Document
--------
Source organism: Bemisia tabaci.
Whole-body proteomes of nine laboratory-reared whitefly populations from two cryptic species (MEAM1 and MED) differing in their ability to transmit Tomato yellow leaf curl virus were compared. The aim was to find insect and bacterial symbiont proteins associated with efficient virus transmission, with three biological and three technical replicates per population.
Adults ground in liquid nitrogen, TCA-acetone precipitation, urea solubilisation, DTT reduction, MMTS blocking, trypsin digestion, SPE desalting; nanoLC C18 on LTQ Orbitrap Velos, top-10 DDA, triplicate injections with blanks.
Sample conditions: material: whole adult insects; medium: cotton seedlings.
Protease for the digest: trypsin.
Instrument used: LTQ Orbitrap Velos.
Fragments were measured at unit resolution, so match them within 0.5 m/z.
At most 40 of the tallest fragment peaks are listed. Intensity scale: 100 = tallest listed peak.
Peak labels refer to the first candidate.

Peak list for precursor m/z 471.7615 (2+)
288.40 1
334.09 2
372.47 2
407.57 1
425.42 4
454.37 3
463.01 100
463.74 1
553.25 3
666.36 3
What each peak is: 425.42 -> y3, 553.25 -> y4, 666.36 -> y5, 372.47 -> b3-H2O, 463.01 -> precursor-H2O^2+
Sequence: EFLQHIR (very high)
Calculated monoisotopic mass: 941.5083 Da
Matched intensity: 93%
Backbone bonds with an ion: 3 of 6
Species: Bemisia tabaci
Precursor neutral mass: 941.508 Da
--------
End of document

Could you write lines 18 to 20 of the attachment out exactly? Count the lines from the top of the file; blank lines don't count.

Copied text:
463.74 1
553.25 3
666.36 3